PV cells may be assembled in varying ways using a range of materials, each offering different cost-efficiency combinations. Thin film cells employing amorphous silicon generally operate at the lowest efficiency, with multicrystalline and monocrystalline cells offering escalating performance. However, the technology of the composition and fabrication of PV cells (and thus their resultant cost-efficiency combinations) keeps advancing rapidly.

How does one determine whether to use solar power? First, one should obviously be where the sun is. The highest possible amounts of daily solar radiation are received by America’s Southwest — generally the states of California, Nevada, New Mexico, Arizona, Texas, Colorado, Utah, Oklahoma, and Kansas — and most of South Florida. Diminished amounts are received by areas radiating northward and eastward from those states. The least amounts of solar radiation or received by the Upper Midwest states and New England. Despite this variability in available solar radiation, however, just about any location in the continental U.S. can viably support a solar power installation (though the overall payback period will likely be extended).

Orientation of PV cells is the next consideration. Sloped roof applications are ideal, as the slope of the roof may position panels more closely to perpendicular to the angle of the sun’s descending rays. PV systems should also ideally orient solar panels to due south or just west of south, to receive the Sun’s most directly overhead radiation. Solar panel systems designers and fabricators often use year-round solar angle data and calculations to determine the most ideal orientation and angle for PV modules. Finally, one should beware of shading or obstruction of the PV cells. Shading, whether by clouds, trees, or adjacent structures, will significantly reduce power generation.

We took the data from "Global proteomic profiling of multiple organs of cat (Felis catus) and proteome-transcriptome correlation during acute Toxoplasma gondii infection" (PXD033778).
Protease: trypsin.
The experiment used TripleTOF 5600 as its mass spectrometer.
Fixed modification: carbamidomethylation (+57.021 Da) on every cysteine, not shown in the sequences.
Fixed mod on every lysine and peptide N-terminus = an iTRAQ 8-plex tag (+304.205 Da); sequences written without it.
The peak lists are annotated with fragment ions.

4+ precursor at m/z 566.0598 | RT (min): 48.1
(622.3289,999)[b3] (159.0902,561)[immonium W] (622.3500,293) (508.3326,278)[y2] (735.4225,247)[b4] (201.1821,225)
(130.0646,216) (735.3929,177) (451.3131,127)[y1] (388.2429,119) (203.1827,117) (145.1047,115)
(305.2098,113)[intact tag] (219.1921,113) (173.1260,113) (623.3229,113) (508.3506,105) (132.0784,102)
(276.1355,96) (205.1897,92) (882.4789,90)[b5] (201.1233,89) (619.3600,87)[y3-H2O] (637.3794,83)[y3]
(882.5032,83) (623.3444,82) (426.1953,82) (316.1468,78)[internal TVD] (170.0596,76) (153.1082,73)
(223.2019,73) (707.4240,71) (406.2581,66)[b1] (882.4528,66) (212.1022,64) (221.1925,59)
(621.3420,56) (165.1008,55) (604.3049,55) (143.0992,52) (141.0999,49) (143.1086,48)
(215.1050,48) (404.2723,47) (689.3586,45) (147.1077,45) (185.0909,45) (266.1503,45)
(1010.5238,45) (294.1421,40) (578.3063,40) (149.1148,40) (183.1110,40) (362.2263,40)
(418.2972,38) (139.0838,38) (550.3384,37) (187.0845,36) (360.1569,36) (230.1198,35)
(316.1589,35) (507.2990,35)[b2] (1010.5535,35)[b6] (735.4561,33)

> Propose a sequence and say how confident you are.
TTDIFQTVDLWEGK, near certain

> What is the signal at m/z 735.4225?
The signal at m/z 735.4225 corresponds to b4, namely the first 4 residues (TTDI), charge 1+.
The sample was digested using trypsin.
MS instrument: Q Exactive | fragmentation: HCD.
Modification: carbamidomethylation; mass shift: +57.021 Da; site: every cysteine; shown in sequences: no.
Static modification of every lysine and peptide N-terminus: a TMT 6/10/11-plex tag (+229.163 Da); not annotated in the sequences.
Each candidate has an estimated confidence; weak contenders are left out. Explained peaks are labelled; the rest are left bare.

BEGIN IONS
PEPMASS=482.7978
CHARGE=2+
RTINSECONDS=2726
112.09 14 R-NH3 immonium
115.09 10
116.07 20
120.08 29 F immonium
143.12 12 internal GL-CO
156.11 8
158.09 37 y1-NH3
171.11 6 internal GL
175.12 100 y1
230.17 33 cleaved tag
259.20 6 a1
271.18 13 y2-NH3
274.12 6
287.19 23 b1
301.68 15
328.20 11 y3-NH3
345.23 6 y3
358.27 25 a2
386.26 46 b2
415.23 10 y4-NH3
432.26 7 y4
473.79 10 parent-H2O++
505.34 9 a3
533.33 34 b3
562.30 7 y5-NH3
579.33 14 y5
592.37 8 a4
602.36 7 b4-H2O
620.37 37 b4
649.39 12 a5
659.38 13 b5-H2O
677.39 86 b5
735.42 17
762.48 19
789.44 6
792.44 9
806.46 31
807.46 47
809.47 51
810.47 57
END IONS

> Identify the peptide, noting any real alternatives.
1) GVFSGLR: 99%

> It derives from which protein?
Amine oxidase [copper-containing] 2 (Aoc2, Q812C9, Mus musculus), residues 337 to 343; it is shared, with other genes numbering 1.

Solar roof systems are most often constrained by the available roof area (or the available roof area that is of the proper orientation and/or tilt). There are, however, other mounting arrangements, in which PV panels are applied to walls, atop poles, or are ground-mounted. More and more designers are also experimenting with photovoltaic systems that are more seamlessly integrated into other building components (so-called BIPV, or building-integrated PV systems).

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Comments 13 comments

Singular Investor profile image

Singular Investor 6 years ago from Oxford

Excellent hub - but why do people put solar panels on their roofs ? Why not just put them in the garden (assuming they've got one of course) it seems like a lot less hassle and if anything goes wrong with them they're easy to get access to. What is this infatuation with roofs all about ? I don't think the extra 20 feet closer to the sun is going to make any difference.

And P.S. Why don't they put solar panels on wind turbines ? Wind turbines stand out in the sun all day long, surely they could stick sone solar panels on the bit that doesn't move and get two sources of energy for the price of one? Seems nuts to me to build a whopping great tower and totally underuse its possibilities. But WTF do I know ?

rickzimmerman profile image

rickzimmerman 6 years ago from Northeast Ohio Author

Singular investor: Perceptive comment: some of the largest solar panel arrays ARE just placed on the ground (as if in a garden). The advantage of roofs is that they are sloped anyway, and throughout all of North America the sun is always shining down at an angle, never perpendicular to the ground. In fact, the sun angle in winter is very low to the horizon, so a steep sloped roof is better than level ground. Also, roof panels are out of the way, won't very likely get damaged, and can be washed off regularly by rain, which might not happen if they're on the ground. As for poles, there have recently been developments in creating wraparound flexible solar collectors that can wrap a highway pole and thereby power its light. (Once again, you're just about right on the mark.)